I’ve been on a marketing campaign for the past couple of weeks, and missed my deadline for this blog last Monday…so I just plain skipped a week. Those of you who know me are probably a bit surprised. I’m pretty particular about getting things done on time. I’ve always been that way, but I haven’t always been able to approach my work from a place of confidence and calm like I can today. Fact is, like a lot of writers, I was a bit of an emotional wreck when I was young.
One of the things that interests readers most is why an author writes. What place does it come from? What’s the inspiration? Is it autobiographical? I don’t think too many authors wonder such things about their own favorite writers, but who knows. I might be wrong.
A few people have asked me some personal questions relating to my own work, and I’m afraid the answers I have given have often been elliptical at best. “There are autobiographical elements to certain characters here and there, but it’s really fiction.” That kind of thing.
So today I’m using this blog entry to answer that question about my first novel, Brothers’ Hand. In Chapter One, small-town hero Jerome Brothers gets his hand chopped off by a speeding locomotive whilst under the influence of LSD. Not autobiographical, right?
Well…I started writing that story somewhere around 1991, I think. It came organically, the characters fully formed. Jerome’s loss felt personal, but only because I identified with him as my main character. What I didn’t identify until much later was why I wrote the story.
I took my last drink in February of 1989, just two months after getting a Master of Arts in English. I didn’t stop drinking because I was such a religious guy, or because I’d crashed a car, or anything dramatic at all. So my “story” was a pretty boring one, I thought.
If you had asked me the day before I stopped drinking if I had an alcohol problem, I would have said no. I didn’t think I had one. What I had was an alcohol solution. When I took a drink, I was no longer the bespectacled nerdy kid who scored in the 99th percentile on a bunch of national tests. I became the cool guy with the long hair and the rebel attitude.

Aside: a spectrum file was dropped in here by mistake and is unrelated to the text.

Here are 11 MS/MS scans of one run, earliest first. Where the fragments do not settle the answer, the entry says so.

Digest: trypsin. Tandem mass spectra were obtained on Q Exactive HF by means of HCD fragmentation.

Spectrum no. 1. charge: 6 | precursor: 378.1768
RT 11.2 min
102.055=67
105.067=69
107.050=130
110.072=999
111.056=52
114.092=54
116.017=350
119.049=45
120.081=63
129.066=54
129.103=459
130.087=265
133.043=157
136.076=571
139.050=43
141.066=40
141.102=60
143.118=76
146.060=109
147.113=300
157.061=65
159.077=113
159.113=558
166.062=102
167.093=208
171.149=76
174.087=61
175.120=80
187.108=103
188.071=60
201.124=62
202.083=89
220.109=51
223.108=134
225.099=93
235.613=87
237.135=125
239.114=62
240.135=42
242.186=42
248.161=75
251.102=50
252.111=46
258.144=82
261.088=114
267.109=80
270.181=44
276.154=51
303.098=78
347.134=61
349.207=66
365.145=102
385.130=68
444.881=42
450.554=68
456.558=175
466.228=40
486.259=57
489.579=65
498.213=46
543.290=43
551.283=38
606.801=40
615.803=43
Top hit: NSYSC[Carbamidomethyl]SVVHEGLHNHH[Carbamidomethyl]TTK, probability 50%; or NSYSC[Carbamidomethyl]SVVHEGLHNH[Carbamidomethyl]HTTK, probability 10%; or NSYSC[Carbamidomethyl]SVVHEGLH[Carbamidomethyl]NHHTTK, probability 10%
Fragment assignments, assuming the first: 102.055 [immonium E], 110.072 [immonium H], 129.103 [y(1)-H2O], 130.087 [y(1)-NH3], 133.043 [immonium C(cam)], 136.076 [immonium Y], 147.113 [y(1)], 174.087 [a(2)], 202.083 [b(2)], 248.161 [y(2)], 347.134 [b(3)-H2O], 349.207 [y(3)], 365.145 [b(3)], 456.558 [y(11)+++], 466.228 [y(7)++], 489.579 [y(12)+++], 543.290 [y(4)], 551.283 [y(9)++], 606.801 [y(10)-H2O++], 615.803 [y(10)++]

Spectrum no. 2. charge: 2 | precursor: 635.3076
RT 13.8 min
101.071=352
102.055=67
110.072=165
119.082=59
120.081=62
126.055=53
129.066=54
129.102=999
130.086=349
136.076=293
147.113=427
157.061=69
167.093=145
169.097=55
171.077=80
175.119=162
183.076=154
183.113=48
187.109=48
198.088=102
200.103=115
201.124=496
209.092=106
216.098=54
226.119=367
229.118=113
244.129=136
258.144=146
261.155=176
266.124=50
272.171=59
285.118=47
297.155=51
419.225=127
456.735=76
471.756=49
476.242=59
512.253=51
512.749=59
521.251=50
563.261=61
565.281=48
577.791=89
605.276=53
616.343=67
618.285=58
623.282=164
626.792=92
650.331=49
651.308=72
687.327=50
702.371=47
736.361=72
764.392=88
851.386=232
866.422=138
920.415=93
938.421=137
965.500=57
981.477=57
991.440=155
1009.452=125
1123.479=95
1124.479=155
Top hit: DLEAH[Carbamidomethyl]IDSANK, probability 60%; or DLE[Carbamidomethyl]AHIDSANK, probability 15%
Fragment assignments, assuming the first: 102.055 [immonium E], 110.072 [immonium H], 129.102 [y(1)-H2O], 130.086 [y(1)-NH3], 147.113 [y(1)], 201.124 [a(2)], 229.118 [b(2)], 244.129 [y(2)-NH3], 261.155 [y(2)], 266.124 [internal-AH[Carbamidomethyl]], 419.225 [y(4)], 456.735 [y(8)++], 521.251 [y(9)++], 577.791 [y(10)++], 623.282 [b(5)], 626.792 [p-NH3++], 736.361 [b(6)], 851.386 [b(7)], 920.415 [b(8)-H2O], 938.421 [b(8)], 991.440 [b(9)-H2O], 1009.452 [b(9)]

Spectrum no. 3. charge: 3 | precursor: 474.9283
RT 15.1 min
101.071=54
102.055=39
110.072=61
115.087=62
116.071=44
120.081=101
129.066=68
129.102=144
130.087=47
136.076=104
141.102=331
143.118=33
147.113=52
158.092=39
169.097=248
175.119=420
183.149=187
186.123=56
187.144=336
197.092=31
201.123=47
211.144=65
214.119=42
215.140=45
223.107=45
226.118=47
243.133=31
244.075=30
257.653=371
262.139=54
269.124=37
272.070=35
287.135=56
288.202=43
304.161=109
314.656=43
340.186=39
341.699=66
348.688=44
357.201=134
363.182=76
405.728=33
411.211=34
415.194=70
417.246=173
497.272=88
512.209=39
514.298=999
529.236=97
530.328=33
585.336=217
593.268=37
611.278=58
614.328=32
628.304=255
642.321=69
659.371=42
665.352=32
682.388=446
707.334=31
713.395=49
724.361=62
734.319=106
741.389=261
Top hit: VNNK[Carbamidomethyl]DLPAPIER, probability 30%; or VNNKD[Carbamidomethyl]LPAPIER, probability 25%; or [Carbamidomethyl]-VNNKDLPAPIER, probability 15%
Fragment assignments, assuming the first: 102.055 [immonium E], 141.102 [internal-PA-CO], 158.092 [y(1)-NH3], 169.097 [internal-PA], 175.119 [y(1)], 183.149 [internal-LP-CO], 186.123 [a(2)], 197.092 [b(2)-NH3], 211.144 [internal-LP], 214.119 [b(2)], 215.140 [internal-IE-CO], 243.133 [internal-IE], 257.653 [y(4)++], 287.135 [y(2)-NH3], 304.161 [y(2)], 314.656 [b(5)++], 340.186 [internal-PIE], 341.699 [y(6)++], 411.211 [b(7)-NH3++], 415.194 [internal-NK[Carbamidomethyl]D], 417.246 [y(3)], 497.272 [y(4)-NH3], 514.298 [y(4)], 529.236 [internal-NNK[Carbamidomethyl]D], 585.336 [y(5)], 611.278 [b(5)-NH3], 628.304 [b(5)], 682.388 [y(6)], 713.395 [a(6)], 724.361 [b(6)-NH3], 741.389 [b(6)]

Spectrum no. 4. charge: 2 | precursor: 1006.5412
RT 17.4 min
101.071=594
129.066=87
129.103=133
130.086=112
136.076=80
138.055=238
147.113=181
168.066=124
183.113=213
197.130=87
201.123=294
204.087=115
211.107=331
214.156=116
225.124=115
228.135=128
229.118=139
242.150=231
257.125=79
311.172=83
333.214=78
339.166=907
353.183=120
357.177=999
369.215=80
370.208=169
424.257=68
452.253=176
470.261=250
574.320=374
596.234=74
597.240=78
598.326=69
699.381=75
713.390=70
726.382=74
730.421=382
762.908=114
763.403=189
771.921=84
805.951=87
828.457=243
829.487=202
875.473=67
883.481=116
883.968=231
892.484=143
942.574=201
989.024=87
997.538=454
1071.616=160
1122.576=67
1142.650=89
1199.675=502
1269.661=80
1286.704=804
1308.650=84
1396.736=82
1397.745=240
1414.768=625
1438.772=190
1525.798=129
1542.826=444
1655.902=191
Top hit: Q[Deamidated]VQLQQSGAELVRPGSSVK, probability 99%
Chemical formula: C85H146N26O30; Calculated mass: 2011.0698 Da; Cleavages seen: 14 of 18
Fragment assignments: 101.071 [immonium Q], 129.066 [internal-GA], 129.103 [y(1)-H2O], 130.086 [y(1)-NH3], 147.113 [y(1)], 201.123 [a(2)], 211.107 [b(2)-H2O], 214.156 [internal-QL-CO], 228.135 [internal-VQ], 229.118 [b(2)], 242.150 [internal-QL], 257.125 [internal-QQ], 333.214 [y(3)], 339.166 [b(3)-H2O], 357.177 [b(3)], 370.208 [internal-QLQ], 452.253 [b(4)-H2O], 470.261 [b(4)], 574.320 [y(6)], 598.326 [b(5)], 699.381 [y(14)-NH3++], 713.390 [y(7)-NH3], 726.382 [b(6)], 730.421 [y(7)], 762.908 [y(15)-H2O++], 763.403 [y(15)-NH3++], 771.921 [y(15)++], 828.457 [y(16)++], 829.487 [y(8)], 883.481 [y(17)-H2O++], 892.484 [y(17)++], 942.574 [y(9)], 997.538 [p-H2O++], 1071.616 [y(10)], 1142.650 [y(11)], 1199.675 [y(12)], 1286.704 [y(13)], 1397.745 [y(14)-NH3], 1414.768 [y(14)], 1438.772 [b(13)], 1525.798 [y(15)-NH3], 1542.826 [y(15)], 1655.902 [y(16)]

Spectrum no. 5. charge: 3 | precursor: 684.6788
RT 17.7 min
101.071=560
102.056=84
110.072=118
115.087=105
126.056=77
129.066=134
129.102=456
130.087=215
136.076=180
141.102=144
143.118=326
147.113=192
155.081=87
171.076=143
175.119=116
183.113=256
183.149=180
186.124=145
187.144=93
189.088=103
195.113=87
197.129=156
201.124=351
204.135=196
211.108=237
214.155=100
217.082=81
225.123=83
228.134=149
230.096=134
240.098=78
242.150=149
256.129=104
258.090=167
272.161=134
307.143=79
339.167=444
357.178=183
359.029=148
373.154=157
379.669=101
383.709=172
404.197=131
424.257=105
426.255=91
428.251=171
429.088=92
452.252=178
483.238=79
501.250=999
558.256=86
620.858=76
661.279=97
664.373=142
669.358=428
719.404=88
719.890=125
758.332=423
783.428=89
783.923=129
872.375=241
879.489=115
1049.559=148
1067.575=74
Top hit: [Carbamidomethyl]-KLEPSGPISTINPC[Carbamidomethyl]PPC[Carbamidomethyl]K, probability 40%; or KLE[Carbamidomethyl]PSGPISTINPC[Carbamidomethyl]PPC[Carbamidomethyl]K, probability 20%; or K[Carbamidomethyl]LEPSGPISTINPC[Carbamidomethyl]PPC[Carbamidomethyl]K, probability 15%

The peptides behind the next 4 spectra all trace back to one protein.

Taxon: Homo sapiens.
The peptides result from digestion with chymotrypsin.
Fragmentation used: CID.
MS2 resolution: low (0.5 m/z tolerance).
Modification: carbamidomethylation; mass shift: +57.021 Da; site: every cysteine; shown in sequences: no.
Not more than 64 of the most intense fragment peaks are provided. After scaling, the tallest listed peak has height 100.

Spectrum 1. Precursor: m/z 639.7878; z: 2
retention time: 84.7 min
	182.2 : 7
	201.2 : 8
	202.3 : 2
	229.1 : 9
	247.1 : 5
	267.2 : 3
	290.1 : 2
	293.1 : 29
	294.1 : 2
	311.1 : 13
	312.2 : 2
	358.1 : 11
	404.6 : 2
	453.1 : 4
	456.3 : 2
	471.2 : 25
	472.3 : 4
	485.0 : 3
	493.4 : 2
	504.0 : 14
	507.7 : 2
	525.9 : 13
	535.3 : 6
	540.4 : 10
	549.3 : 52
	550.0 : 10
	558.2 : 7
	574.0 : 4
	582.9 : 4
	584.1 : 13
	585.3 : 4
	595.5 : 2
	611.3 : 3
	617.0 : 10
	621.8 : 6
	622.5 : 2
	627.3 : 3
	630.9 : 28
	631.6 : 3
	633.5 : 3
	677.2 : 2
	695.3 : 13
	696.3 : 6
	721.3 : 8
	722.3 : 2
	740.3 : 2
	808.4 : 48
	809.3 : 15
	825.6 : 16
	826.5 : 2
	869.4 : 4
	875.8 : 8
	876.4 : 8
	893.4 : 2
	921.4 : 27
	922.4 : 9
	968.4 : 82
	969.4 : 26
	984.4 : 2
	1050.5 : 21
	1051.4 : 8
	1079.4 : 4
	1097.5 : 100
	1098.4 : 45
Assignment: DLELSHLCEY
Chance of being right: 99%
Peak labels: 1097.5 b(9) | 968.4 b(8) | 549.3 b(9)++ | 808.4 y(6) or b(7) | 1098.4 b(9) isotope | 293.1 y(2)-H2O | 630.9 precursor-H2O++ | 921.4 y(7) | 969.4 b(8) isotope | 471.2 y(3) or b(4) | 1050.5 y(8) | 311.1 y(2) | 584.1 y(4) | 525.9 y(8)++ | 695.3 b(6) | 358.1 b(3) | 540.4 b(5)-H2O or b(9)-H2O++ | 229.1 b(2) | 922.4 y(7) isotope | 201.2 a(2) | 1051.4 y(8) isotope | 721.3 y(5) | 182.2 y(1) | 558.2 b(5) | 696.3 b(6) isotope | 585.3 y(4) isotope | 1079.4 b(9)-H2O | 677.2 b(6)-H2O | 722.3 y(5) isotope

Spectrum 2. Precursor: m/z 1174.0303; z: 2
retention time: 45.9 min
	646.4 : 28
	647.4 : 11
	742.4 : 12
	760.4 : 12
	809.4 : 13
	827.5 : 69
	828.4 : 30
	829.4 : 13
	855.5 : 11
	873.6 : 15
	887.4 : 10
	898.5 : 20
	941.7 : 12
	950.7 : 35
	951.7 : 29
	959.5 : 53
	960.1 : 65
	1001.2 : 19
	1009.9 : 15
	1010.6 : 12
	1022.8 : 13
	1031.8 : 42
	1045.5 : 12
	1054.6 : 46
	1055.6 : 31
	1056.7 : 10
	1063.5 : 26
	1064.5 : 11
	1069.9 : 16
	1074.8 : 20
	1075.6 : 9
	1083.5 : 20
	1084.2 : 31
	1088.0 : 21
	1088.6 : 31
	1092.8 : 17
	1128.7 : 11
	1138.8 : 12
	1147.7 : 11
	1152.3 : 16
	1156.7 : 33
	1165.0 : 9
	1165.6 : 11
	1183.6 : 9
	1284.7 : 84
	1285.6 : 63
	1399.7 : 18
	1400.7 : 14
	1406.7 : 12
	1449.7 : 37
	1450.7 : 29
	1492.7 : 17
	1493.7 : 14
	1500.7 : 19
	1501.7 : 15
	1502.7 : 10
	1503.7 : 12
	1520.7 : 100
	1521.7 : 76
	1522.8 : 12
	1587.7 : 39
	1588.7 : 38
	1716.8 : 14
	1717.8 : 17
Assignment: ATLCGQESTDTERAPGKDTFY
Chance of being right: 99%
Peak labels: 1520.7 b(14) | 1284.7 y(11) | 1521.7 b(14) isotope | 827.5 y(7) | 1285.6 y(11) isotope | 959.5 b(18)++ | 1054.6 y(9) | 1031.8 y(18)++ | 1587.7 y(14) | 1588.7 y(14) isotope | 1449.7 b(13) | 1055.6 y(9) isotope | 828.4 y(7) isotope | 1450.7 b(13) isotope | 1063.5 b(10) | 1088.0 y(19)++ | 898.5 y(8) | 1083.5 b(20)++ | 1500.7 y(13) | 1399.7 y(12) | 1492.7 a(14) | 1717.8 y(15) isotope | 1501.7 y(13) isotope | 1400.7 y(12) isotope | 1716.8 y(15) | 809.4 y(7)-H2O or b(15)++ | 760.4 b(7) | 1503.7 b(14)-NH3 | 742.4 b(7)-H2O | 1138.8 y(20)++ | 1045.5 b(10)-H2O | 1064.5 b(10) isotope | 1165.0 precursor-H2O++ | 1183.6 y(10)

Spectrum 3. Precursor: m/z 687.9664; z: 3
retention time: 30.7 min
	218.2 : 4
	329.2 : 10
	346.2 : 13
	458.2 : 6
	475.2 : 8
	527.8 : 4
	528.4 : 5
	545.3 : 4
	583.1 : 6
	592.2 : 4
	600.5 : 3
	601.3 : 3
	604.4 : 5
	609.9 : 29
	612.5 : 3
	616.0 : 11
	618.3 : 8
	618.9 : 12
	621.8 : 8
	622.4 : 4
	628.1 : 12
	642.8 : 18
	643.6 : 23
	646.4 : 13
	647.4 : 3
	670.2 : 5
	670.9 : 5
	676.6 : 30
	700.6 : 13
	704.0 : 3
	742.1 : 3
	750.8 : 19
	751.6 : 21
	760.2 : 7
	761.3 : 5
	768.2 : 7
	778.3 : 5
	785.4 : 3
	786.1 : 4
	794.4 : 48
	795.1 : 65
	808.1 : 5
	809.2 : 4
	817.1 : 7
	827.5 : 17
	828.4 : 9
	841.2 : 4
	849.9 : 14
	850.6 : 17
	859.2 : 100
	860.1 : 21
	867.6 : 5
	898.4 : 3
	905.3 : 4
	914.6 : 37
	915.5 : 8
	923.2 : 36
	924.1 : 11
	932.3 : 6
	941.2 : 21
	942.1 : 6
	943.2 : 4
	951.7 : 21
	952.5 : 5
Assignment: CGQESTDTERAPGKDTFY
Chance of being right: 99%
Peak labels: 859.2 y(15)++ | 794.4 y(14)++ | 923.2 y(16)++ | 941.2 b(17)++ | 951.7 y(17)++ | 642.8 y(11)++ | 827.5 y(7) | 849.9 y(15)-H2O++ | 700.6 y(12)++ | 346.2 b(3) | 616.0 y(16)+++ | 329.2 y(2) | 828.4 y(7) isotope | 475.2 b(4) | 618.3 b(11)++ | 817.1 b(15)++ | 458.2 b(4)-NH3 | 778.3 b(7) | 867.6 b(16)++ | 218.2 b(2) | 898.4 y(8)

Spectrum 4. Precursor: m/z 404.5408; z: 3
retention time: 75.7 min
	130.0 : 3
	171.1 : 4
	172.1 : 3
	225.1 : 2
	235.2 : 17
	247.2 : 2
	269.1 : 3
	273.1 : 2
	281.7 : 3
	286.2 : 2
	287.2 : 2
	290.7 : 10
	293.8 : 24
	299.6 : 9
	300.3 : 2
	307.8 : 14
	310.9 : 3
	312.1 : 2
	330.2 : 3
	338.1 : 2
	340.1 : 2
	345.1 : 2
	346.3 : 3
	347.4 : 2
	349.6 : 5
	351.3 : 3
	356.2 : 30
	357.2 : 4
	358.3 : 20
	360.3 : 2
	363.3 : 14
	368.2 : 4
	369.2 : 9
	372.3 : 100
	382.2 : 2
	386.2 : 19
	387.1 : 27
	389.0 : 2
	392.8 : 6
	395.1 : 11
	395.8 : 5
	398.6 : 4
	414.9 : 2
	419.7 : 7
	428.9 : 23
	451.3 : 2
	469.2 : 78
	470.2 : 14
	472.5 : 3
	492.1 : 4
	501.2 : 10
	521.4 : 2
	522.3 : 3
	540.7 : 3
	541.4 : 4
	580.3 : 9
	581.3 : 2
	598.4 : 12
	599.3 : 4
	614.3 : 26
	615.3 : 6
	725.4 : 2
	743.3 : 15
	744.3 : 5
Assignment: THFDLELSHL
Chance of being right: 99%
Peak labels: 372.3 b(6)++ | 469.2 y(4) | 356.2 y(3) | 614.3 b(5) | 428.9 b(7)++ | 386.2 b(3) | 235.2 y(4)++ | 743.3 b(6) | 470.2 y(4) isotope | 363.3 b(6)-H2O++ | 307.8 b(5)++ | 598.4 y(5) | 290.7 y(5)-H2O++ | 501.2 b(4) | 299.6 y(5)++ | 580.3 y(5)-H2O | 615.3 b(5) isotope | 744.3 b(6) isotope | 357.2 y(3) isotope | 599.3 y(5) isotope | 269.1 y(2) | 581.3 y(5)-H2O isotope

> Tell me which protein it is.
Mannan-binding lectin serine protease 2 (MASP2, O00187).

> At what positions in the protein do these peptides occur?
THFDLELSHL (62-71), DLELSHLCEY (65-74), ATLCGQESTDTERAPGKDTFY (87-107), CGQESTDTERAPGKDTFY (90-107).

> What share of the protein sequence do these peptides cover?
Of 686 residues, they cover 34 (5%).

Alcohol solved so many adolescent problems for me: I could ask girls out, I could dance, I could be funny, and I became known as something of a Casanova. I never, ever saw it as a problem, and almost no one called me out on my drinking habit.
I say almost, because there was one person I vaguely recollect saying something at a party. The conversation was along these lines:
Non-drunk person: Boy, you really like to drink, don’t you?
Me: I’m a writer. [Toasts the non-drunk person.] Writers drink.
And with that, I took another drink.
Of course, I had writer heroes: Faulkner, Fitzgerald, Hemingway. I had musical heroes, too: Jimi Hendrix, Jim Morrison, and Janis Joplin. You get the idea.
When I sobered up a few years later, that icy February in 1989, I still had no idea that there was a problem. But as soon as I stopped, I sure found out. Detoxing at home without medication was no fun. And afterwards, I felt like I couldn’t function at all.
I had just gotten a Master’s in English, yet suddenly I couldn’t read a full paragraph without losing my sense of what the words meant.
I felt like someone had stripped off all of my skin, like there was a wind blowing on me everywhere I went.
If a woman so much as touched my arm, I would just about jump to the ceiling.
Learning to live without my “solution” was like learning to live without your dominant hand…just like the character I ultimately created.
Again, I had no intent of creating a metaphor for recovery when I set out on the adventure of writing Brothers’ Hand. In fact, by then, I’d moved into recovering from the codependent relationships I had with a bunch of other alcoholics in my life; if any one of them drank, I’d be devastated. I had no ability to detach myself from their problems. So codependency factors into the Brothers’ Hand narrative…not coincidentally, it’s Maria Santisia, Jerome’s physical therapist, who has the codependency issue.
Maria’s initials are M.S., just like mine. Make of that what you will.
There is a character in Brothers’ Hand with a major substance abuse issue : Johnny Caruso, who careens through people’s lives leaving a wake of destruction that dwarfs the damage I did in my own life. The novel is largely a redemption story, but the question of whether there’s any chance of redemption for Johnny doesn’t come until the end of the book. No spoilers here.
I write all this not because I want to prepare for a memoir, but because I really want to make a connection with all of my readers, and find out more about what you like, what you want to read, what you are reading, and what matters most to you.